Megan Willis
This book was so bad I could only (barely and with a lot of eye rolling and wondering what the heck she is even talking about) read 20 pages and then had to immediately return it to the library.
Willow Pears is an American teaching in Paris; she spends her spare time helping girls in a refugee center prepare for their immigration hearings. In the process, she finds herself falling in love with human rights attorney Macon Ventri ... but nothing about their story is romantic.

From the painful stories of young women fleeing rape, sex trafficking and more in their countries of origin (not much has changed since the late 1980s, when this book is set), to the challenges of the earliest days of
"I've spent the last week listening to Paris Was The Place while I walked these lovely fall afternoons along the ocean, and I wept, again and again. I was captivated by the story while I chopped and stirred ratatouille. I kept listening when I climbed under the covers these early chilly evenings. I couldn't let go of the story. The characters continue to live in me after the last lines. I was in awe of your creating these characters that moved me to tears. I was so touched by their depth, their ...more
Lisa Christen
I liked this book. But, I didn't like how it began. Not the story part; it just didn't grab me like a good book "out of the gates" grabs you. So I went several days without "wanting" to read it. It did gather speed about midway through and then I wanted to see what was going to happen. I believe that the reason for this was that I really didn't know where this story was going. Who was the story about. Was it about the girls that Willow was trying to help at the shelter? Was it about Willow's bro ...more
I received this book from GoodReads First Reads

Willie Pears begins teaching immigrant girls at a center for those seeking French asylum. As she learns their stories and the legal procedures involved, Willie desperately hopes for the best, often glossing over continuous doses of shrewd advice from the French lawyer, Macon. Grappling with her feelings toward Macon, her brother's failing health, and her determination to protect Gita, a young girl from the center, Willie is forced to examine the l
I spent the first quarter really annoyed with the book and annoyed with the main character but I also couldn't put it down - I feel like I finished it more out of a sense of frustration than anything. I was really interested in the story of the asylum seekers more than anything. However, they are just a plot device to give this otherwise stock-character-filled novel something interesting. None of the other story lines or characters were special or unique or particularly new - BUT there is a reas ...more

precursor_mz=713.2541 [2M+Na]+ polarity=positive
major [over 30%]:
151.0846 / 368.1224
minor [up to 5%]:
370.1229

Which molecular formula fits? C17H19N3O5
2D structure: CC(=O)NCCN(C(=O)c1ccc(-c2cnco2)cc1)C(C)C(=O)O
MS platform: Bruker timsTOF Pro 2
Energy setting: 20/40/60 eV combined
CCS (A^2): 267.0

I had a bit of an up and down reaction to this book. Told in the first person, this perhaps was my largest difficulty. I will admit to being harsh about first person narrative, there is a fine line between moving a story forward with a character’s voice and bringing the forward motion to a complete halt with inclusions of all the ephemera that we normally wouldn’t share with our friends during the day. Here often was a problem as descriptions of numerous Metro journeys, that weren’t used to expl ...more
Karen Michele
Overall, I enjoyed Paris was the Place, but I did feel that after being engaged in the story of Willow's work with immigrant girls, their different stories, her attachment to one of the girls and her love for Macon, the lawyer trying to help the girls stay in Paris for half of the book, I was suddenly drawn in to a different story. Willow's gay brother, Luke, is an important part of her life in Paris and her relationship with him and his partner help fill in the backstory of her life before Pari ...more
Beth Hartnett
Let me start out by saying that I am a huge Susan Conley fan and I look forward to reading her second novel. Her first book, a memoir, is on my Favorites shelf and I had the foremost good fortune of meeting her in Portsmouth. Her first novel has a lot going for it. First of all, it is set in Paris, a magical city I know fairly well and love. The characters are interesting and she succeds in pulling you into their lives and making you care about them. There are snatches of fabulous writing that l ...more
I did not care for this book at all. The word "disjointed" came to mind several times as I was reading. This book could not decide what it wanted to be about, and as a result it never became a cohesive, clear story. I liked the premise, about a teacher in Paris who is hired to teach poetry to foreign girls in a home who are petitioning for asylum. These girls have no family and have suffered serious hardships in their lives, so I thought the book would mostly focus on them and their journeys. Ho ...more
Jane Brant
While like most expats trying to escape themselves and their lives, Willow goes to Paris where the "greats" like Hemingway, Fitzgerald, and Stein also went to find a new, more meaningful life. But I was pleasantly surprised by the sensitivity and selflessness of the main character Willow when she loves and cares for her friends, her students, and her family. While the story is heartbreaking when her brother loses his battle with AIDS, it is redemptive in how people with differences come together ...more